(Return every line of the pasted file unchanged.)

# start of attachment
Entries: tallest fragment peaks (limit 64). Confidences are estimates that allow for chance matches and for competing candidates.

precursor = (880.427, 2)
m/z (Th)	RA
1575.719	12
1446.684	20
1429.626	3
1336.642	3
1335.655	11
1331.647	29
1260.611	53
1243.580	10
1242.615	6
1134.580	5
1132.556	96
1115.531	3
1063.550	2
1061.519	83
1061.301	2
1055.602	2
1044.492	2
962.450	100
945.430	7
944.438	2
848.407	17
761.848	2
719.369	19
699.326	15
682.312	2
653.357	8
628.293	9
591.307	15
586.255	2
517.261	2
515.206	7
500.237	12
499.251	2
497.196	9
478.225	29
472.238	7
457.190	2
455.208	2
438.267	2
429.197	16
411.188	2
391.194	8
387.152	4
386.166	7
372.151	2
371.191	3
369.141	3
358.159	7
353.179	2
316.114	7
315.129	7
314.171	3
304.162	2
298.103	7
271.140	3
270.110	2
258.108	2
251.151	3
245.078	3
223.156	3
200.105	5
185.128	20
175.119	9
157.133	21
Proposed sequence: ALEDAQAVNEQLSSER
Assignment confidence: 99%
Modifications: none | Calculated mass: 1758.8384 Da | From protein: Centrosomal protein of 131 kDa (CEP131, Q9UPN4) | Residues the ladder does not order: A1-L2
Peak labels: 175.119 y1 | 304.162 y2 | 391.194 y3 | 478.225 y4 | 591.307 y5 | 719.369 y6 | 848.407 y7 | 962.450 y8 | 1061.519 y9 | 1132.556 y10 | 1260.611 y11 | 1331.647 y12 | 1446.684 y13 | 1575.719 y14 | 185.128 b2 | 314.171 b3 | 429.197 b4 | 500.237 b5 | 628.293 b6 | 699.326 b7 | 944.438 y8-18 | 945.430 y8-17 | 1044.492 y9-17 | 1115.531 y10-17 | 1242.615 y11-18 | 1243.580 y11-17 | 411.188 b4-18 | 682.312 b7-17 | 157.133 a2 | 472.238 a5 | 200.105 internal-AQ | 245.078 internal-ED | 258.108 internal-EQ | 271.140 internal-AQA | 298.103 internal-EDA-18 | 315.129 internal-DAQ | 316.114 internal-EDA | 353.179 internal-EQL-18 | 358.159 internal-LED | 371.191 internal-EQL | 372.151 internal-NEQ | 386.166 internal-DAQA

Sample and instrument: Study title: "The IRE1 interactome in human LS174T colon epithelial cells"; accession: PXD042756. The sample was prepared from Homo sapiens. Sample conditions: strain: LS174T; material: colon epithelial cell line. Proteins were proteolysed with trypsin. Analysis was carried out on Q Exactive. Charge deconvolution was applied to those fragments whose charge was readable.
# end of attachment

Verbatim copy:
Entries: tallest fragment peaks (limit 64). Confidences are estimates that allow for chance matches and for competing candidates.

precursor = (880.427, 2)
m/z (Th)	RA
1575.719	12
1446.684	20
1429.626	3
1336.642	3
1335.655	11
1331.647	29
1260.611	53
1243.580	10
1242.615	6
1134.580	5
1132.556	96
1115.531	3
1063.550	2
1061.519	83
1061.301	2
1055.602	2
1044.492	2
962.450	100
945.430	7
944.438	2
848.407	17
761.848	2
719.369	19
699.326	15
682.312	2
653.357	8
628.293	9
591.307	15
586.255	2
517.261	2
515.206	7
500.237	12
499.251	2
497.196	9
478.225	29
472.238	7
457.190	2
455.208	2
438.267	2
429.197	16
411.188	2
391.194	8
387.152	4
386.166	7
372.151	2
371.191	3
369.141	3
358.159	7
353.179	2
316.114	7
315.129	7
314.171	3
304.162	2
298.103	7
271.140	3
270.110	2
258.108	2
251.151	3
245.078	3
223.156	3
200.105	5
185.128	20
175.119	9
157.133	21
Proposed sequence: ALEDAQAVNEQLSSER
Assignment confidence: 99%
Modifications: none | Calculated mass: 1758.8384 Da | From protein: Centrosomal protein of 131 kDa (CEP131, Q9UPN4) | Residues the ladder does not order: A1-L2
Peak labels: 175.119 y1 | 304.162 y2 | 391.194 y3 | 478.225 y4 | 591.307 y5 | 719.369 y6 | 848.407 y7 | 962.450 y8 | 1061.519 y9 | 1132.556 y10 | 1260.611 y11 | 1331.647 y12 | 1446.684 y13 | 1575.719 y14 | 185.128 b2 | 314.171 b3 | 429.197 b4 | 500.237 b5 | 628.293 b6 | 699.326 b7 | 944.438 y8-18 | 945.430 y8-17 | 1044.492 y9-17 | 1115.531 y10-17 | 1242.615 y11-18 | 1243.580 y11-17 | 411.188 b4-18 | 682.312 b7-17 | 157.133 a2 | 472.238 a5 | 200.105 internal-AQ | 245.078 internal-ED | 258.108 internal-EQ | 271.140 internal-AQA | 298.103 internal-EDA-18 | 315.129 internal-DAQ | 316.114 internal-EDA | 353.179 internal-EQL-18 | 358.159 internal-LED | 371.191 internal-EQL | 372.151 internal-NEQ | 386.166 internal-DAQA

Sample and instrument: Study title: "The IRE1 interactome in human LS174T colon epithelial cells"; accession: PXD042756. The sample was prepared from Homo sapiens. Sample conditions: strain: LS174T; material: colon epithelial cell line. Proteins were proteolysed with trypsin. Analysis was carried out on Q Exactive. Charge deconvolution was applied to those fragments whose charge was readable.